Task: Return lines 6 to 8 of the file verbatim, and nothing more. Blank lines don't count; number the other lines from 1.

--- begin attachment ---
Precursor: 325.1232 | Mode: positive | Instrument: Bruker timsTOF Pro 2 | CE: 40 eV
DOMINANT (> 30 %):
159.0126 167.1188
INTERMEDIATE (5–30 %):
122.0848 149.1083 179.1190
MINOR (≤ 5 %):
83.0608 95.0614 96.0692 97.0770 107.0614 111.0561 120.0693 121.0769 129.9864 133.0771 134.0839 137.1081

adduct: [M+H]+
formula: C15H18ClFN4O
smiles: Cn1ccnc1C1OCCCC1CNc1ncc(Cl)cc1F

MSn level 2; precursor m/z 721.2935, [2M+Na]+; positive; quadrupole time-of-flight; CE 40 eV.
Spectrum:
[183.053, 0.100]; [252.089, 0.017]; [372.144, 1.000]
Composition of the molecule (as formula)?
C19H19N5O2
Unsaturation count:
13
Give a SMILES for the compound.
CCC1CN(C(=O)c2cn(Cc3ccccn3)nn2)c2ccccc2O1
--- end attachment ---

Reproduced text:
MINOR (≤ 5 %):
83.0608 95.0614 96.0692 97.0770 107.0614 111.0561 120.0693 121.0769 129.9864 133.0771 134.0839 137.1081

adduct: [M+H]+